I’m unsure when I can retire.
On average, men retire at 65 and women at 63. This can go up or down based on your goals and risks. A retirement age readiness as part of a broader retirement income plan can pinpoint your optimal retirement age.
I don’t think Social Security will be enough.
You’re right. For most, it will not be enough on its own. However, payments can be substantially increased by delaying benefits until full retirement or age 70.
I won’t be able to afford healthcare.
Medicare can meet the healthcare needs of most retirees. It’s not overly costly and can meet most healthcare costs when paired with other coverages.
II. What to do if you don't have a pension.
One of the most noticeable changes to retirement over the last few decades has been the disappearance of the traditional defined-benefit pension. Unfortunately, retirees can no longer rely on this as a source of income. If you find yourself short on guaranteed income, annuities are an excellent solution to pensionize a portion of your retirement savings (401(k), IRAs, etc.) by establishing an income stream. Numerous benefits to doing this include 1) creating an additional source of reliable income you cannot outlive, 2) reducing investment risks as the annuity payment amount is not dependent on market returns, and 3) providing dementia insurance for cognitive decline (reduced financial management and decision-making ability), as the annuity payment amount and timing are automated.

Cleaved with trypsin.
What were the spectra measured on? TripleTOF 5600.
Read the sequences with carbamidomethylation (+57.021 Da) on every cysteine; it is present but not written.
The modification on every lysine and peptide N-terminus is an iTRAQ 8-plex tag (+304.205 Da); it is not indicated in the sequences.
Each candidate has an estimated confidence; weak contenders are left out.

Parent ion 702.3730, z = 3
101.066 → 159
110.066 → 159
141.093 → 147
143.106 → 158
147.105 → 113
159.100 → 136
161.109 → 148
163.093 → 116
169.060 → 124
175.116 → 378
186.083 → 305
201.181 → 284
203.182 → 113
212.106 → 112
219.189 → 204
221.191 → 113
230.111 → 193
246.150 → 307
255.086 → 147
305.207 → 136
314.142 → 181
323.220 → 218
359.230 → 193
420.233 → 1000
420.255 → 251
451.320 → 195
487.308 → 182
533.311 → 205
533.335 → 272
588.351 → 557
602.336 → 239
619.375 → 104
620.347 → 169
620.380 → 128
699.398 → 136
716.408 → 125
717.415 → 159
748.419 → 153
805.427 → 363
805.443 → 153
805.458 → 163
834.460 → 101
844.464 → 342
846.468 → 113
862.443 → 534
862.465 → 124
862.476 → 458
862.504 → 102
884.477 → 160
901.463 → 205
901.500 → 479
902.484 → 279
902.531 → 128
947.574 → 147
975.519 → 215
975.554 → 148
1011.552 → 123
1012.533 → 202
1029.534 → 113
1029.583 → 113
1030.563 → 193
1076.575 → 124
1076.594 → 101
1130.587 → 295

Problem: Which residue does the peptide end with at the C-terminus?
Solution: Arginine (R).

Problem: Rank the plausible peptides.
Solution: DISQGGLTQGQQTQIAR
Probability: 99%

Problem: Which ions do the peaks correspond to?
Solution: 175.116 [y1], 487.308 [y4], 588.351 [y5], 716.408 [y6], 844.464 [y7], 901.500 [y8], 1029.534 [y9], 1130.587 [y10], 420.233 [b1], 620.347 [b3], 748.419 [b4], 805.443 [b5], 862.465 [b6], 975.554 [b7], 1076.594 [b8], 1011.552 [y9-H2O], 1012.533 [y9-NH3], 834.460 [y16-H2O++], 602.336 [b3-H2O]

III. 4 ways to increase lifetime retirement income.